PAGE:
From San Jacinto, California: I played Santa once in Hemet, Calif. I had my Santa hat on. I walked around with a full-blown beard and mustache. Many of the parents came up to me and said, ‘Thank you’. Only one Anglo-European kid requested to sit on my lap. He sat on my lap until it was time for me to read Christmas stories. Santa’s race doesn’t matter to me. When I grew, up all pictures of Santa were of a jolly old Anglo-European man dressed in red and white with a beard and a pair of bifocal glasses. I believe this is a social understanding issue. The US and the world can never see a black man doing anything right. Blacks are identified in the media as if they can do no good. So it is easy to say that there is no black Santa Claus. When, as a nation, we can stop looking at Santas as black or white or whatever and just view them as Santas, the world will be a better place.
Unknown location: Growing up in white suburbia, my authentic Santa was one who looked like the Santa Claus depicted on the Coca Cola ads. My homogeneous existence and worldview changed dramatically my first year of teaching, when I was a minority teacher in an all-black school district. For our Christmas concert, the decoration crew trotted out the black Santa Clauses, and I was taken aback. Needless to say, in 30 years in that district, I only saw black Santa Clauses. So I would say that it’s important for children to see Santa in their own image.
From Berkeley, California: I was Santa for my kids’ preschool about 12 years ago, in Emeryville, Calif. I’m black, but fairly light-skinned, and it wasn’t a problem at all. My own kids didn’t even recognize me, which was pretty funny. The part about which I am most proud involves my older son, who would have been about 15 at the time. When he told his friends about my experience, they told him Santa couldn’t be black. They said this not in racist anger, but as a matter of fact. My son countered, without any coaching or prompting, that Santa could be any race at all. Santa’s race does not matter. The meaning of Santa Claus is primarily for young children, who often have not even figured out what race really means.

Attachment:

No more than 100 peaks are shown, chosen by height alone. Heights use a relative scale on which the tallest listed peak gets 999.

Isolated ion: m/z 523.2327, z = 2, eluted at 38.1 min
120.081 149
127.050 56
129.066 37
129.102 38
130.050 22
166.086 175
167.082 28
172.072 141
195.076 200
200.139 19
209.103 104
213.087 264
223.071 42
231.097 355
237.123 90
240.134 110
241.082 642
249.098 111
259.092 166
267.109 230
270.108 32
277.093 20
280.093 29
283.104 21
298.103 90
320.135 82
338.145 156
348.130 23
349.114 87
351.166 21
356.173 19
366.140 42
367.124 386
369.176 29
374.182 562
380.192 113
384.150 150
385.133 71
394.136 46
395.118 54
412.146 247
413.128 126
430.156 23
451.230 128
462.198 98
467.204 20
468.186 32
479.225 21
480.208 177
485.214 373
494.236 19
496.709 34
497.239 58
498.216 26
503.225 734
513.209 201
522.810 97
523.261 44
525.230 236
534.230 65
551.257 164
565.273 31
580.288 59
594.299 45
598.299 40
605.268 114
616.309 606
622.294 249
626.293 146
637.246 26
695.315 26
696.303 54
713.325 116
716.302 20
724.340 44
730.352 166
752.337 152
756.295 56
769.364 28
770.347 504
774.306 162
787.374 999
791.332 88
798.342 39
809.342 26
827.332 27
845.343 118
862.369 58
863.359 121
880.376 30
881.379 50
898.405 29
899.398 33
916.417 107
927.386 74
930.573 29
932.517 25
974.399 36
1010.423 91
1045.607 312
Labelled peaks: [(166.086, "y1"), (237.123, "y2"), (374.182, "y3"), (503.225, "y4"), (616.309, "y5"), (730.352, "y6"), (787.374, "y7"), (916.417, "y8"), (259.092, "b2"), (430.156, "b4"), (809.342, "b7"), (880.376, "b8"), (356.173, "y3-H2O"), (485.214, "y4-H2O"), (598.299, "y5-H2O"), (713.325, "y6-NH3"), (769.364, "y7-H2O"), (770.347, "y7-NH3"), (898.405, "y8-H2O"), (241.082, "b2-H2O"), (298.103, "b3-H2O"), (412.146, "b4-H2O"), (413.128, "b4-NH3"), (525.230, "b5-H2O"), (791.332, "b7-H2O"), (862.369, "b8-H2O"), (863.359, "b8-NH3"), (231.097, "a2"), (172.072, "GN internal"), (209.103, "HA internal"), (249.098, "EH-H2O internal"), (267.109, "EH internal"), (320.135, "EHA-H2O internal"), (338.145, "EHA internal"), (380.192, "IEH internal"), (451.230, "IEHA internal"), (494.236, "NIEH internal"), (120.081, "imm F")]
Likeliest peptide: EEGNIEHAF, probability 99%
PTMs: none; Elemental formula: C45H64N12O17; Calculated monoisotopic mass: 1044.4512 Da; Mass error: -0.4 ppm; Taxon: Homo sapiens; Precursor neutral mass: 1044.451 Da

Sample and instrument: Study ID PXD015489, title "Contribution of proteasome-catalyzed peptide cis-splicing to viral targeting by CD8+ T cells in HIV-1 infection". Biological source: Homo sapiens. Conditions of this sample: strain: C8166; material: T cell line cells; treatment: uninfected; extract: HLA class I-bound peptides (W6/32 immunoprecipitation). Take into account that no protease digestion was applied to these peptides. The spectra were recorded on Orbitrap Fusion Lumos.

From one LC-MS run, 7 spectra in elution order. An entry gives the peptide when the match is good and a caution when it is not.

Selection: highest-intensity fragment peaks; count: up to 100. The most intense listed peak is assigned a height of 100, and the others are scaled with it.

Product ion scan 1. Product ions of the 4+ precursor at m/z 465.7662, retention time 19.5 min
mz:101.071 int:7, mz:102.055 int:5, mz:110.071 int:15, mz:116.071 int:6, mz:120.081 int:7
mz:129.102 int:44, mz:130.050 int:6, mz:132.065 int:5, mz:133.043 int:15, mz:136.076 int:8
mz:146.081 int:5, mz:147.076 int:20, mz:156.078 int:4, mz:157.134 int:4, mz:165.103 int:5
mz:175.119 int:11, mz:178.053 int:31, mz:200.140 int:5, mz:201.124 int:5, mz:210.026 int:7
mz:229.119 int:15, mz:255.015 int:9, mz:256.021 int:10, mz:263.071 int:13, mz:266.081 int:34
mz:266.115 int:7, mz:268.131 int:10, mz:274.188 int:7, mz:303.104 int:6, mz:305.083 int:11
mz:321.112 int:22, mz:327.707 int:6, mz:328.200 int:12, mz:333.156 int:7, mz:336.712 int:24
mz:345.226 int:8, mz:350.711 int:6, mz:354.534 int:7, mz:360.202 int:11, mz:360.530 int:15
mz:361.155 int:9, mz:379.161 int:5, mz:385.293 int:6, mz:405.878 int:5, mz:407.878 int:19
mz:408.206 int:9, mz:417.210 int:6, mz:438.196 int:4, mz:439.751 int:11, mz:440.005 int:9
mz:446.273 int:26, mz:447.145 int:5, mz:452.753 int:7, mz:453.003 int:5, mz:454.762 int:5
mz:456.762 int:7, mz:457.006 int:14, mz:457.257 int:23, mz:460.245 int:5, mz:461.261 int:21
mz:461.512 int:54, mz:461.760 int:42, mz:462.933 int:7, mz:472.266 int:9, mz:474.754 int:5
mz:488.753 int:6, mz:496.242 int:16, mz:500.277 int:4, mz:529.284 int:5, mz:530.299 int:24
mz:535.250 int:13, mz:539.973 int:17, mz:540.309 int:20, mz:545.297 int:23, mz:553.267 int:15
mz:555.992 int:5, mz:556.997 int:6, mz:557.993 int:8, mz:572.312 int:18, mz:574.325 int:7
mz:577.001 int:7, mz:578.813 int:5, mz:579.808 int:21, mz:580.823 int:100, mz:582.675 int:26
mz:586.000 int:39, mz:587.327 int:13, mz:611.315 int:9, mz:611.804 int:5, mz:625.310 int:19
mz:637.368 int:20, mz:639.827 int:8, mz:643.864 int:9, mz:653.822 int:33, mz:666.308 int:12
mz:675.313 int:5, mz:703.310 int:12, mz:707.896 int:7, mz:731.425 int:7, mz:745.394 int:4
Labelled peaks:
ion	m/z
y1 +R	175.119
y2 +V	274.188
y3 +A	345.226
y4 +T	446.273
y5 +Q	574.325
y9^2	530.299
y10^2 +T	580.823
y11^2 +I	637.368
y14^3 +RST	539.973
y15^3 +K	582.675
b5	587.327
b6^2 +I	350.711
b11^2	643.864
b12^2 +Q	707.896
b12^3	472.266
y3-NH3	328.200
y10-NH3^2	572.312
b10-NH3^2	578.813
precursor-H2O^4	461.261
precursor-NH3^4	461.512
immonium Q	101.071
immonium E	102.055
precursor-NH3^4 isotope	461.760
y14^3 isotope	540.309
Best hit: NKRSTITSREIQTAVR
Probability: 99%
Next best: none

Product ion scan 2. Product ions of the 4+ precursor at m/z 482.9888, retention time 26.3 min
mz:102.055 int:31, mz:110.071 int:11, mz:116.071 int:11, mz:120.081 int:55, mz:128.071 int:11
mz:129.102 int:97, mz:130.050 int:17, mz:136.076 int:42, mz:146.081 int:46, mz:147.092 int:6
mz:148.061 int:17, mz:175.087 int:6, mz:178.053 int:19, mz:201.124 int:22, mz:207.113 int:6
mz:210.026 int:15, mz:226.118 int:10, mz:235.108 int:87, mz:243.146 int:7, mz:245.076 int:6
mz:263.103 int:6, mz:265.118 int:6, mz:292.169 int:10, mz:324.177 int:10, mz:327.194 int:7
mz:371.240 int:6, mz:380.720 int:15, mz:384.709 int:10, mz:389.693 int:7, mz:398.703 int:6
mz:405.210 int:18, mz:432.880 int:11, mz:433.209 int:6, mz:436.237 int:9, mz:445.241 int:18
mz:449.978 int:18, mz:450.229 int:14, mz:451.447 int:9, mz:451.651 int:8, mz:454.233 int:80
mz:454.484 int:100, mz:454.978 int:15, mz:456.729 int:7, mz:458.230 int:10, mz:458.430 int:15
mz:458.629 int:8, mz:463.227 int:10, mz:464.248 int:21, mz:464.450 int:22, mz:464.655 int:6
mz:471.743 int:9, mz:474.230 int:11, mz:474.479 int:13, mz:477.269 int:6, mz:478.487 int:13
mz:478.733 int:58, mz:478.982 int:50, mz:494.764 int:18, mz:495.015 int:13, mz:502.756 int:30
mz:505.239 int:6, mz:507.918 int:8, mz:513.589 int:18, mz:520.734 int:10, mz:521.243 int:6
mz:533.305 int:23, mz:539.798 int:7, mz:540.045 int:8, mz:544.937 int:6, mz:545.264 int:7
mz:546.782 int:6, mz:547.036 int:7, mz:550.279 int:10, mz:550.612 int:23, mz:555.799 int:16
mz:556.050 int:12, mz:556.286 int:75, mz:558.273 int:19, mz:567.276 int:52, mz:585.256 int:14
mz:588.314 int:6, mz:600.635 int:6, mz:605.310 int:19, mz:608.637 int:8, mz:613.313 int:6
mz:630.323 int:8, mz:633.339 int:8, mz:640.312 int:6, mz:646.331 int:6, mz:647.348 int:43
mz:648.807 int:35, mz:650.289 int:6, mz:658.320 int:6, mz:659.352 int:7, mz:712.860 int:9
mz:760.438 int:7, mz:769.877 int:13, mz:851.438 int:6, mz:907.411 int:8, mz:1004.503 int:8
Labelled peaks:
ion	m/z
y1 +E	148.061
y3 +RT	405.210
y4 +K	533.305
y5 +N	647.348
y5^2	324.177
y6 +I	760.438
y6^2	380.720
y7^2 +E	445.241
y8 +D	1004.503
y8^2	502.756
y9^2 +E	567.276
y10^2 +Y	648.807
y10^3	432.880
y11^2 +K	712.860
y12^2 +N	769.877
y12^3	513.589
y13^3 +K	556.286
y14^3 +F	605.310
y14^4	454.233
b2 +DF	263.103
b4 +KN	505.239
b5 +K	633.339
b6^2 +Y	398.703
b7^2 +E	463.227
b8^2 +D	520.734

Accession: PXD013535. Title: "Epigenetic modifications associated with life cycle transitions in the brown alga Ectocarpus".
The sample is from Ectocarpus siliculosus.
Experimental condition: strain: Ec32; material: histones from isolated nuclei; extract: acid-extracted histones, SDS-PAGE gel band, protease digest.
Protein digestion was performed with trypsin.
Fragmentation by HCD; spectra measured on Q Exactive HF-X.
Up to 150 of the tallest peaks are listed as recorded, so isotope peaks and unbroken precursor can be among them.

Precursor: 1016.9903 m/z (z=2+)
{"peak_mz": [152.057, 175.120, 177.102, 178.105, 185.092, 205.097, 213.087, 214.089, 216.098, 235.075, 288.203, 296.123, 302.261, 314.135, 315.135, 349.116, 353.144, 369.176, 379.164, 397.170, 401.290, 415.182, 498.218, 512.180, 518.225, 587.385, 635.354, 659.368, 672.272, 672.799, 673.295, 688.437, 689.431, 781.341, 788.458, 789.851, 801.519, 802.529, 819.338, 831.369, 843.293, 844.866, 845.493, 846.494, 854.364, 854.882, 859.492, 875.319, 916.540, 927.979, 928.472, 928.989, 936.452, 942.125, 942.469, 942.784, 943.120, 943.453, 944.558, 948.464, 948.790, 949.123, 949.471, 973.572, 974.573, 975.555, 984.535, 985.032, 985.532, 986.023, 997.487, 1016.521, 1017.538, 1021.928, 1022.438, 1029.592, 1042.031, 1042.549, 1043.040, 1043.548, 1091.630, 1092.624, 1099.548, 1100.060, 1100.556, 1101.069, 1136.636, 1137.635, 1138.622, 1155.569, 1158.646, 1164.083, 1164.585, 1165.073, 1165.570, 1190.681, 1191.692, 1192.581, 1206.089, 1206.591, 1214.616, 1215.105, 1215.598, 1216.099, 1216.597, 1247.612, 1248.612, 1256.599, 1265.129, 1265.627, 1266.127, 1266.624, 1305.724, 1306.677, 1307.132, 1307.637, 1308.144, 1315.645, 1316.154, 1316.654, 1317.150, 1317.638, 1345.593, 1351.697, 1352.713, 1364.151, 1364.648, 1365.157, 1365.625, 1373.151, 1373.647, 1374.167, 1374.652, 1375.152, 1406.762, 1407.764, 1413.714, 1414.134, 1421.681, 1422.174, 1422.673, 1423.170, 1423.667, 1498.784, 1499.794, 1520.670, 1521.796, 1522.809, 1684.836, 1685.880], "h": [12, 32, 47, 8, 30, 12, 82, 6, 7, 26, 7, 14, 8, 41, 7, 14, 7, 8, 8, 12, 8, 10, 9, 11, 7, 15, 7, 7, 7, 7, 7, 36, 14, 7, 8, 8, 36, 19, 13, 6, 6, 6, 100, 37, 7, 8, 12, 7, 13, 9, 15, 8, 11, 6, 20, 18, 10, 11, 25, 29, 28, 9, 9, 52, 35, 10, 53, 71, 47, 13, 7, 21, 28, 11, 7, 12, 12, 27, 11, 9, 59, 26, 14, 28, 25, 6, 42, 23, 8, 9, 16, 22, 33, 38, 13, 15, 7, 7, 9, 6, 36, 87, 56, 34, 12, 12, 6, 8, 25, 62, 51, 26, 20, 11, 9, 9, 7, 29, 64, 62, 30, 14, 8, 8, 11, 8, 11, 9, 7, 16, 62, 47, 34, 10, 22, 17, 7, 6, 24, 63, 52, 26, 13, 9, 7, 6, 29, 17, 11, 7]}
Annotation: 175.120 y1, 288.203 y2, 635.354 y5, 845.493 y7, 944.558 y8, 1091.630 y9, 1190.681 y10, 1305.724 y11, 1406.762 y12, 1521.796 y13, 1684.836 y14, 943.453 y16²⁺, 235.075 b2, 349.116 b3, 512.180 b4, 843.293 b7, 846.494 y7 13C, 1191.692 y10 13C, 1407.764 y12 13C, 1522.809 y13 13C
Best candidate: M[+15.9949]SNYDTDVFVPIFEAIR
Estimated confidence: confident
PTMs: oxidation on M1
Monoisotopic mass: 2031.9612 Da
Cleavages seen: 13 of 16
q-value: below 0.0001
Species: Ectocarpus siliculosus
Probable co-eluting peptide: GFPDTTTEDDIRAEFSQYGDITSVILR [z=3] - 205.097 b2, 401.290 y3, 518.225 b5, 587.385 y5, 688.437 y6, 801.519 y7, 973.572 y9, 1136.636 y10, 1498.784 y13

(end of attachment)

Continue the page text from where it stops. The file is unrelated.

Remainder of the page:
A quick youtube.com search will reveal a number of short comedic videos on the subject of black Santa, often recycling the same jokes and comments, such as Why Santa can’t be black.
In The Netherlands, the issue is not black Santa, but rather his black servant elf known as Zwarte Piet (Black Pete), first introduced in a 1850 book and now increasingly under criticism as the tradition includes dressing up in the racist caricature of a black person – black-painted faces, Afro wigs and thick red lips. A facebook page has become a major platform for debate on the subject.
GeenStijl, the county’s most widely read news blog, recently wrote: ‘Zwarte Piet is nothing more than a repulsive parody of a slave, fine-tuned to indoctrinate schoolchildren into the finer points of racism. The sooner we get rid of Zwarte Piet, the sooner we won’t look like idiots to the rest of the world’.
Or, maybe because embodying the racial stereotypes of the cultural other harms and degrades all who are involved, while widening an already formidable gap between the respective cultural groups.
Merry Christmas and Happy Holidays from your Santa and mine!